How to make home décor sustainable
Nand Kishore Chaudhary, Chairman and Managing Director, Jaipur Rugs Group throws light on how the carpet industry uses sustainability in its design. “We believe sustainability in the design isn’t just a trend; it’s our responsibility.”. Chaudhary goes on to explain the process followed at Jaipur Rugs. “We prioritize sustainability in every aspect of our carpet design process, from materials to production. To achieve this, we utilize leftover hand-spun yarn to create unique and creative designs, reducing textile waste. Additionally, we use low-impact dyes that are obtained from GOTS-certified and eco-friendly raw materials, making our rugs long-lasting and beautiful while minimizing the environmental impact of the production process. By using sustainable materials and working with ethical partners, we create high-quality handmade rugs that not only enhance the beauty of any space but also promote a healthier planet for future generations.”
Another brand that champions sustainability is Rug Republic. Their new collection of Floral Rugs is created with recycled materials, colours, designs and textures. “The demand for sustainable and ethically made products has led to an increase in the appreciation for handmade rugs as well, as people like to spend on products that align with their thought process and values. Having said that, the timeless beauty and craftsmanship of floral rugs have further contributed to their enduring popularity, making them a valuable addition to any home,” says Raghav Gupta, Director of E-commerce at The Rug Republic.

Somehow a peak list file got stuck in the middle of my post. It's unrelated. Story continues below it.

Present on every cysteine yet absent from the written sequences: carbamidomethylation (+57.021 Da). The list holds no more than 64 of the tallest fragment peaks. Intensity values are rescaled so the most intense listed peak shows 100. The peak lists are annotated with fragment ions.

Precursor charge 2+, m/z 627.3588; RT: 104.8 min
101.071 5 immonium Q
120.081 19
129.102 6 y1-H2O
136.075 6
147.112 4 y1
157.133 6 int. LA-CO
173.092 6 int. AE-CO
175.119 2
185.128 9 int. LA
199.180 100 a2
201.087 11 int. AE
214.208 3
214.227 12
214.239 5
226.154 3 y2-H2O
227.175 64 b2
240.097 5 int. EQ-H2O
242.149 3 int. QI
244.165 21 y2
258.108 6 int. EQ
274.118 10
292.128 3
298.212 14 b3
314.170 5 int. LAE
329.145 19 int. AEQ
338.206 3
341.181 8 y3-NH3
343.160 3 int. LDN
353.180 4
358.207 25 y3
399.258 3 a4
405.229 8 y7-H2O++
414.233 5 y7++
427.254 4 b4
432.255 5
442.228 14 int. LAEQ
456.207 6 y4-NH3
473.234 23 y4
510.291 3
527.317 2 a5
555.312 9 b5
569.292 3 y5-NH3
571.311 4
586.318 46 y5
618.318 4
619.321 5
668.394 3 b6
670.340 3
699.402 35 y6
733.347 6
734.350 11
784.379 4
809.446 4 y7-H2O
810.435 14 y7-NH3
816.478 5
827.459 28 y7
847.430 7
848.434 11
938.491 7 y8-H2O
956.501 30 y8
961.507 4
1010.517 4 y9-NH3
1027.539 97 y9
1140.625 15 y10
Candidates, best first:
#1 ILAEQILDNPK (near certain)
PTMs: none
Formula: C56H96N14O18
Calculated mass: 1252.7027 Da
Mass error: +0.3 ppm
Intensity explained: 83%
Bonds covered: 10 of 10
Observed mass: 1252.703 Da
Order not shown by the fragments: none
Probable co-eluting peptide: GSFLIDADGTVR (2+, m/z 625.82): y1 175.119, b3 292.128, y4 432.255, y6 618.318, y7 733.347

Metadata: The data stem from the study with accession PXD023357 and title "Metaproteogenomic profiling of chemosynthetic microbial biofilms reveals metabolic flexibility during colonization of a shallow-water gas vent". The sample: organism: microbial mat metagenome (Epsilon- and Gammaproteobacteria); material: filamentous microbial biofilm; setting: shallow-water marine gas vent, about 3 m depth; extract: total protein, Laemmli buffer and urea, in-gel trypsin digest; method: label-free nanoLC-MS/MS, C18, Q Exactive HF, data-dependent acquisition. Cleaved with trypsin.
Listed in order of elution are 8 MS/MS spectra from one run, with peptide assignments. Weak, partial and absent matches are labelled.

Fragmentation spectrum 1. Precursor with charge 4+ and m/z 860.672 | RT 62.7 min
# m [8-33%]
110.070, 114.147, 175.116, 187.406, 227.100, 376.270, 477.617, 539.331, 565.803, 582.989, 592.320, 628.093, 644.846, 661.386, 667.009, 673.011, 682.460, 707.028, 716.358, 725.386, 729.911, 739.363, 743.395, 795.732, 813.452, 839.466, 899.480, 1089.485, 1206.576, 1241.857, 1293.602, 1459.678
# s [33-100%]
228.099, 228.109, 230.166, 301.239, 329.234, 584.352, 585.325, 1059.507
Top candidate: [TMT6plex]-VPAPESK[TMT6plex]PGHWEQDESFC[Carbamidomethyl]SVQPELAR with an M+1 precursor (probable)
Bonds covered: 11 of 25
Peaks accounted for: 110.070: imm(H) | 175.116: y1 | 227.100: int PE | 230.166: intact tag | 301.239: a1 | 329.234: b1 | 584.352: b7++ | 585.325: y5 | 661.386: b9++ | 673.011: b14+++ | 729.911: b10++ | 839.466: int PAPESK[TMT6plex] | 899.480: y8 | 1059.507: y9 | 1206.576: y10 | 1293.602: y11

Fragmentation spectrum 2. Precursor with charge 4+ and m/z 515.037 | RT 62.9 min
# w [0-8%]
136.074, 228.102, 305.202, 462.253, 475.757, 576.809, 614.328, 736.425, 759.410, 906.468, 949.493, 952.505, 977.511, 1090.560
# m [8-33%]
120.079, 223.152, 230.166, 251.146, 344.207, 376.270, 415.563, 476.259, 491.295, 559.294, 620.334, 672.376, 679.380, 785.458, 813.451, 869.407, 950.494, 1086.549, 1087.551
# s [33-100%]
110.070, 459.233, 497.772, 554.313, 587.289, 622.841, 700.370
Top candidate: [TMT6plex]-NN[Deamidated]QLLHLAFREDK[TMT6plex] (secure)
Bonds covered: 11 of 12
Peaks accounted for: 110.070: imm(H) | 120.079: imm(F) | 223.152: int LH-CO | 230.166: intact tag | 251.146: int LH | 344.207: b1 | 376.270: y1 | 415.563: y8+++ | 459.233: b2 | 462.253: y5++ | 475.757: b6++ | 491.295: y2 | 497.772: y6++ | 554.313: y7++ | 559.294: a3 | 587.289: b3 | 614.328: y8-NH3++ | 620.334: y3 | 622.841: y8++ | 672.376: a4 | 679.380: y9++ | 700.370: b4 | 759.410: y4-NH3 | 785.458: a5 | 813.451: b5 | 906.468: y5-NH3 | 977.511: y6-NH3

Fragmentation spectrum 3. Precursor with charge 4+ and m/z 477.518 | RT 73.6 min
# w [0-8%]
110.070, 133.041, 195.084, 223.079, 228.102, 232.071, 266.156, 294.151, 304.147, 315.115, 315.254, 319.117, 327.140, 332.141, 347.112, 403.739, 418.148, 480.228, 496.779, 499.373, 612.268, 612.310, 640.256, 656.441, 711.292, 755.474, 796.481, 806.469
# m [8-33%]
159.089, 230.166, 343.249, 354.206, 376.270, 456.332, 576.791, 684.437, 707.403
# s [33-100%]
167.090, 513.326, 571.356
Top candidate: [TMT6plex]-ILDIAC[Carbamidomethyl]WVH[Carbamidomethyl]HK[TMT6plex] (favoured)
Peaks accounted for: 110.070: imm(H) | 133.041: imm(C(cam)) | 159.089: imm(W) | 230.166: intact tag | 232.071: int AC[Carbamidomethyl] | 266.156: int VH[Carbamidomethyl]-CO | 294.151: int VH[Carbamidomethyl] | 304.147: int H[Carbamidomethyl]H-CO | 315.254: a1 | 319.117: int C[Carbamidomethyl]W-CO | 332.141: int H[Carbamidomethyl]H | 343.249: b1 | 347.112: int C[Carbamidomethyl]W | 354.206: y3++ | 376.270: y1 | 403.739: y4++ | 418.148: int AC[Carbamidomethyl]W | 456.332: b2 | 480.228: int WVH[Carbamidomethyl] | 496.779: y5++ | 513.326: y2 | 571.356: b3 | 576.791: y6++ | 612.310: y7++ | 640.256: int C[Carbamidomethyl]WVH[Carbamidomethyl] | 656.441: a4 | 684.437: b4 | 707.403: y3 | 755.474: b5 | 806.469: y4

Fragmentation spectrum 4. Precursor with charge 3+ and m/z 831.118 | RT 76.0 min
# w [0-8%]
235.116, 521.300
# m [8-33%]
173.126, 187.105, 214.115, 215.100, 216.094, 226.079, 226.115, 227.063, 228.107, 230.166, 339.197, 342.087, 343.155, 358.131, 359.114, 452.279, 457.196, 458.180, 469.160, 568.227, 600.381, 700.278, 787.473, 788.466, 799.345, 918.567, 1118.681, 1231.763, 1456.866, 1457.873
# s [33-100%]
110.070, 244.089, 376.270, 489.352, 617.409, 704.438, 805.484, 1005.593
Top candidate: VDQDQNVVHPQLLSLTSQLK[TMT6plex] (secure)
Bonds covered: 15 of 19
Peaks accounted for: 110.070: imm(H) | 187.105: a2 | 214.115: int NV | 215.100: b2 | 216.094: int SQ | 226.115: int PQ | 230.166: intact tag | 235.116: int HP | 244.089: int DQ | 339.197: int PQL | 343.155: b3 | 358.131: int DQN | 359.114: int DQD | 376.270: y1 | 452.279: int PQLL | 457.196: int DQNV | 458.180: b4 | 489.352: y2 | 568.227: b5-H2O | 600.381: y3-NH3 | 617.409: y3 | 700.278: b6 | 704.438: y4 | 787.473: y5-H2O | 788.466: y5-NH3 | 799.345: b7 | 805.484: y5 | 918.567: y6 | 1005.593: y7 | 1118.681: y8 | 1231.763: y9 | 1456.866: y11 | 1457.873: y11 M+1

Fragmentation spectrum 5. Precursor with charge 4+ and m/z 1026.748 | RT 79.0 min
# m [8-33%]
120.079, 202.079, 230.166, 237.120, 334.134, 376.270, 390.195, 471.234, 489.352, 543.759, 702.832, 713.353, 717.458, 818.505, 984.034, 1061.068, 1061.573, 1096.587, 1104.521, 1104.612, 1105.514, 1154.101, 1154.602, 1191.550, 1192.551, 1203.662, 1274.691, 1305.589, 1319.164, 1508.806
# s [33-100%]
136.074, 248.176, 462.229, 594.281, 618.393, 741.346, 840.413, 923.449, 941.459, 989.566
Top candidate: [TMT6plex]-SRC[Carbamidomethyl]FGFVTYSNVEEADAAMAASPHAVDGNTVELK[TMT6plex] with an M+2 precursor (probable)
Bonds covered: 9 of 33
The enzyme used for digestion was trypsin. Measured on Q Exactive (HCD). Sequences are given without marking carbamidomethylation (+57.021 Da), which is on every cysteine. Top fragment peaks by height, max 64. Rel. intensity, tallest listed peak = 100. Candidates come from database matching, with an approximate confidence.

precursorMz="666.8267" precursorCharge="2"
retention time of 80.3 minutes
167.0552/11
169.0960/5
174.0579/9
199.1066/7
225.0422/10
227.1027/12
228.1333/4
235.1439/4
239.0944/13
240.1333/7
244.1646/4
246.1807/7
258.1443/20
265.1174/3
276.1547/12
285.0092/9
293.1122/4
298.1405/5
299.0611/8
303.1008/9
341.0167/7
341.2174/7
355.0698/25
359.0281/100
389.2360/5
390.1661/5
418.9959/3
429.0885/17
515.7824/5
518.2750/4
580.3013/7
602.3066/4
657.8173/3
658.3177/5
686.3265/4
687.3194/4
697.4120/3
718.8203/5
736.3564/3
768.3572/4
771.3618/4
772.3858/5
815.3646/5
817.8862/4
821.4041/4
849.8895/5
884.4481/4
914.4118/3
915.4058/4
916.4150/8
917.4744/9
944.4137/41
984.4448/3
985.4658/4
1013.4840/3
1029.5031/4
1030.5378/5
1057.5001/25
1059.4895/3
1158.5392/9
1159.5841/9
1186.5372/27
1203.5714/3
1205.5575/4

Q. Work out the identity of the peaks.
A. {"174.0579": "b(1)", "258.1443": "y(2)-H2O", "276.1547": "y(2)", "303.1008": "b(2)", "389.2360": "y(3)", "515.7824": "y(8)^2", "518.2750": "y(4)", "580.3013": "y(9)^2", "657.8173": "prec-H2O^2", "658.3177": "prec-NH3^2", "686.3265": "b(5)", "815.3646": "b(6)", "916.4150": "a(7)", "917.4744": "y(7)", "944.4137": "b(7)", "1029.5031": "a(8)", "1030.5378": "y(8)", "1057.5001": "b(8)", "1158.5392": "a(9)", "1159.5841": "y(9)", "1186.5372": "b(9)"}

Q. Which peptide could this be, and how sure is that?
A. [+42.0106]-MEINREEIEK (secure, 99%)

With climate change knocking on our front door there are three key methods to make a home more sustainable. Firstly, making the switch to regenerated nylon with the use of artisan rugs and furniture made from recycled materials, such as old carpets, abandoned fishing nets and industrial scraps can minimize waste that would otherwise pollute the earth. For example, for every 10,000 tons of ECONYL® raw material, we can save 70,000 barrels of crude oil and avoid 65,100 tonnes of CO2 equivalent emissions from being released into the air. From Jaipur Rugs and other trendy pieces like these Zanotta pouffes pick your products.
Secondly, shift to Bamboo furniture. It is a sustainable alternative to wood, and is highly versatile for furniture, flooring and light fittings, giving your humble abode a modern and eco-conscious twist. Pick a rattan table from Fleck or Orange Tree’s rattan hanging lamp.
Lastly, switch to bio-glass meaning home décor made from discarded bottles and jars, this material requires less energy and raw materials to manufacture. Bio-glass can transform kitchen countertops, bathroom sinks, walls, and windows into beautiful and unique pieces, adding charm and sophistication to your home. Renjini Thampi from Kerela upcycles glass bottles to make a variety of home decor items and Nicobar’s recycled glass section makes a strong case as well.
“India is certainly the country that will have the most spectacular development in the coming decades. And it seems very clear not only to me that the Indian culture as well as the Indian Government and Indian consumers have a strong interest and great attention towards the conservation of the planet and in doing and thinking step by step to find the best solution. Therefore, aiming for India, I think is one of the most strategic and correct actions to take,” believes Bonazzi. To conclude Bahl believes, “the innovative material industry is evolving at such a fast pace, that it’s just fascinating the type of recyclability and plant-based materials that are available in the market.”
To conclude, daily habits such as composting food waste, cleaning with natural products, and installing solar panels, underfloor heating or double-glazed windows all contribute towards greener living.